selling to a foreign organization the rights to use a brand name and operating know-how in return for a lump-sum payment and a share of the profits
An agreement in which managers pool or share their organization’s resources and know-how with a foreign company, and the two organizations share the rewards and risks of starting a new venture.
a strategic alliance among two or more companies that agree to jointly establish and share the ownership of a new business
wholly owned foreign subsidiary
Production operations established in a foreign country independent of any local direct involvement.
three steps in planning
1. determine the organizations mission and goals
2. Formulate strategy
3. Implement strategy
why is planning important
1. planning gives the organization a sense of direction and purpose
2. planning is a useful way of getting managers to participate in decision making about the appropriate goals and strategies for an organization
3. A plan helps coordinate managers of the different functions and divisions of an organization to ensure that they all pull in the same direction and work to achieve its desired future state
4. A plan can be used as a device for controlling managers within an organization
Different time horizons
long term- 5 of more years
intermediate- 1 to 5 years
short term- horizon of one year or less
corporate and business level time horizons
strategies require long and intermediate plans
functional level goals
strategies require intermediate and short term plans
corporate or business level that extends over seven years
They allow managers to plan flexibly without losing sight of the need to plan for the long term.
they are essential because of the high rate of change in the environment and the difficulty of predicting competitive conditions five years in the future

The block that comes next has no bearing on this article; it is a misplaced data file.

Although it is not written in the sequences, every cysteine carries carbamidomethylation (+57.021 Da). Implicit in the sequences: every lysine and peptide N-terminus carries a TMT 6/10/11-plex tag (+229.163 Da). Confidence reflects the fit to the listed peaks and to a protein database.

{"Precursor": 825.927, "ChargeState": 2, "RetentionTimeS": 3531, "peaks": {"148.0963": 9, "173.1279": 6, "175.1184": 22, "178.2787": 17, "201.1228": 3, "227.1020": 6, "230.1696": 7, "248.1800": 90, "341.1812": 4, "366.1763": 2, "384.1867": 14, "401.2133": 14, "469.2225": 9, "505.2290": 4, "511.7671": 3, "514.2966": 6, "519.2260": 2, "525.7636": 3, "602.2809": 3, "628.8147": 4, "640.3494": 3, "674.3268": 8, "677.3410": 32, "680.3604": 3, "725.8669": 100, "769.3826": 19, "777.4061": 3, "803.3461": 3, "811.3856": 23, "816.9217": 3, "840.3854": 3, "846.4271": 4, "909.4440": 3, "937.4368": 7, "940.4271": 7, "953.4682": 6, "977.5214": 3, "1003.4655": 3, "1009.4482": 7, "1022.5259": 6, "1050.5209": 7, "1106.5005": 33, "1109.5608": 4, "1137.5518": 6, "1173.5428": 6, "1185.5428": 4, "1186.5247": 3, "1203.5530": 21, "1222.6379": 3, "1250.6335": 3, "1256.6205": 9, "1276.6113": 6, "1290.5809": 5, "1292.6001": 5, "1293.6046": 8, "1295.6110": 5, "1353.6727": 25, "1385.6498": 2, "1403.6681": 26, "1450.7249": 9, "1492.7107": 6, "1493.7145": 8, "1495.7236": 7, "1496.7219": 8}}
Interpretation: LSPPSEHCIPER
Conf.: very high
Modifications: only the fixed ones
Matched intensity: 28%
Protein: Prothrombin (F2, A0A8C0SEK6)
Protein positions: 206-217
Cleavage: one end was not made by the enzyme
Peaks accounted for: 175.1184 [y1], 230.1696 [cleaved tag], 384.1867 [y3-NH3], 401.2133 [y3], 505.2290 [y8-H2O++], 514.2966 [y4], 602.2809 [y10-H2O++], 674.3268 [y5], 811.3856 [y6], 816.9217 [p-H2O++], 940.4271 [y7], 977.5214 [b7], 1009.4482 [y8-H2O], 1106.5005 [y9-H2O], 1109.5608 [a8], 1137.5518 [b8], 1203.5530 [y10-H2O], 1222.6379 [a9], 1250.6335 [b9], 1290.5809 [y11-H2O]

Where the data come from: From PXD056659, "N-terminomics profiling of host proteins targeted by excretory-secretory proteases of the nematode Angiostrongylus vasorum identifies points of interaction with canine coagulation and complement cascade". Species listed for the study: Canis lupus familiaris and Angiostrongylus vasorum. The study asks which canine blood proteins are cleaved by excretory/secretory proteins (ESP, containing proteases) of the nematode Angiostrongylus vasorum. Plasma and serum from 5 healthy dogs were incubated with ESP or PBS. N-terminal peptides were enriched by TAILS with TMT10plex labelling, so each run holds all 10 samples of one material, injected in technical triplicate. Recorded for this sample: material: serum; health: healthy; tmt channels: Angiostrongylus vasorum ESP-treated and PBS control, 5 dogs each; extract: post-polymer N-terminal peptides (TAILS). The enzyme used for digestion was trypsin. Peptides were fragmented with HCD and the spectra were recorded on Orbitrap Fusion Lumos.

used in situations in which programmed decision making is appropriate. When the same situation occurs repeatedly, managers develop policies, rules, and standard operating procedures to control the way employees perform their tasks.
developed to handle non-programmed decision making in unusual or one-of a kind situations. example. programs and projects
five forces model 1
The level of rivalry among organizations in an industry:
The more companies that compete against one another, the lower the level of industry profits
five forces model 2
The potential for entry into an industry:
the easier it is to enter an industry, the greater the chances of having lower industry profits
five forces model 3
The power of large suppliers:
if there are only a few large suppliers, then they can drive up prices resulting in lower profits for the companies
five forces model 4
If only a few large customers are available to buy an industry’s output, they can bargain to drive down the price of that output. Industry producers then make lower profits.
five forces model 5
The threat of substitute products:
When a substitute for products exist, companies cannot demand high prices for it or customers will switch to the substitute, and this constraint keeps their profits low
backward vertical integration
company expands its business operations into a new industry that produces inputs for the company’s products.
forward vertical integration
joins a new industry that uses, distributes, or sells the company’s products